Growing up in New Jersey the first warm breeze of April lifted my spirits; now it’s hearing Vin Scully’s voice that triggers memories of brighter days coming. The message of spring is often bittersweet as age strips away much we thought we couldn’t live without. April showers can feel like torrents by the time we get to May flowers. As a counselor sometimes the only thing I can do is hold the umbrella. My life’s work has been to discover ways to go through storms like Gene Kelly, singing and dancing in the rain.
Carl Jung said only paradox can explain life; only paradox can do justice to the injustice of life. That’s why I talk about how a sane response to an insane situation is insane - and that is a wisdom that only comes with age. I have a needlepoint that says “why didn’t all of life’s problems hit me while I was a teenager and I still knew everything.” As we age we start looking for the right questions.
I was reading an interview with Rick Warren and he reminded me of a way to view life - it’s not a roller coaster -it’s like a train. On one track is our pain, struggles, fear and on the other is the joy, blessings and gifts that we have. Everyday we have to decide which track to which to shift. Another story which illustrates this tells of the Indian elder who is teaching his grandson about how each of us have 2 wolves battling inside. One wolf is fear, anger, hatred, and evil - the other wolf is hope, compassion, gratitude and joy. And these wolves constantly struggle for control of our thoughts. His grandson asks which wolf wins and the grandfather replies “the one you feed.”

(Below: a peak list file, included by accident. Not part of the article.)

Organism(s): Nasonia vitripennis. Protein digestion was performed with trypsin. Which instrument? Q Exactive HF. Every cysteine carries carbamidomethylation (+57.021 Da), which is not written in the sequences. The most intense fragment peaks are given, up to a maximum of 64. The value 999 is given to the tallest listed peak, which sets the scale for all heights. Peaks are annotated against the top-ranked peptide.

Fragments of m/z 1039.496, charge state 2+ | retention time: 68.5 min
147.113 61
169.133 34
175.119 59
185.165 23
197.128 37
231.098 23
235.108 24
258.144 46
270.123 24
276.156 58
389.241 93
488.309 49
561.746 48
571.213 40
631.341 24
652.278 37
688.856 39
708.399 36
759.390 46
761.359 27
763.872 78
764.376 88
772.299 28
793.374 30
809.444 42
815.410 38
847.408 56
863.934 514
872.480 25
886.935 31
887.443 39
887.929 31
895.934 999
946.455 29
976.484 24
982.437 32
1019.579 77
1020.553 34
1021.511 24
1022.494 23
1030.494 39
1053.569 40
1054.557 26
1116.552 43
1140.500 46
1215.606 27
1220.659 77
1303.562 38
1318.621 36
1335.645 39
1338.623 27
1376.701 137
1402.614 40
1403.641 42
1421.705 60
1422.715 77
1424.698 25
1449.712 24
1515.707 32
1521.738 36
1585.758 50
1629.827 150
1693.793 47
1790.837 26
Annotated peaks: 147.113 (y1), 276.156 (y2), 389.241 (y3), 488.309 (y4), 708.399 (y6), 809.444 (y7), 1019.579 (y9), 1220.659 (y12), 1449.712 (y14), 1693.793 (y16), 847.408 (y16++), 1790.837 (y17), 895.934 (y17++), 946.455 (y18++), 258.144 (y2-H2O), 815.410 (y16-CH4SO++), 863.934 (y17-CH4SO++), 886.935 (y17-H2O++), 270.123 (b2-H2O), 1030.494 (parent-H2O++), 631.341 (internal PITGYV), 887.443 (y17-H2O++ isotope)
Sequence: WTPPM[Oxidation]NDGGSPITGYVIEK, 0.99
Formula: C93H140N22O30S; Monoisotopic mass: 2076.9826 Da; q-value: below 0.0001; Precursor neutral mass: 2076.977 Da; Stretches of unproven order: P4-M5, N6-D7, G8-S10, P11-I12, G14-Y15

Three hundred years ago in the villages of Europe , Chassidic rabbis, the people known as “freilich” the “happy ones” were teaching the same message. Our emotions come from our mind. We can’t control our emotions but we can control our thoughts.
So when I read about a 6 week class called Pathways to Inner Joy - a Jewish Guide to Happiness I was there. I always thought Jewish Happiness was an oxymoron, but the Chassidic view is that our only purpose is to serve God joyfully. Therefore, a life lived Jewishly is a life lived optimistically. Imagine that you truly believe that everything that happens to you comes from a loving God who knows what you need at all times. Their genuine joy comes from a profound spiritual awareness of life and living for a purpose.
Sadly, I’m not there yet. I thought I was serving God in an advisory capacity. I’m an optimist out of sheer terror. Maybe I need another incarnation (another revelation -I didn’t know reincarnation was part of Jewish mysticism but it would explain some of my relationships in this life).
Ashley Montaige advised “in terrible times, one must adopt the only tenable position - optimism.” The only difference between an optimist and a pessimist is the story they tell themselves. We can choose to “feed the good wolf” In words that were life changing to me Viktor Frankl learned in the concentration camp that “everything can be taken from a man but the last of human freedoms, the right to choose one’s attitude in any given set of circumstances the right to choose one’s own way”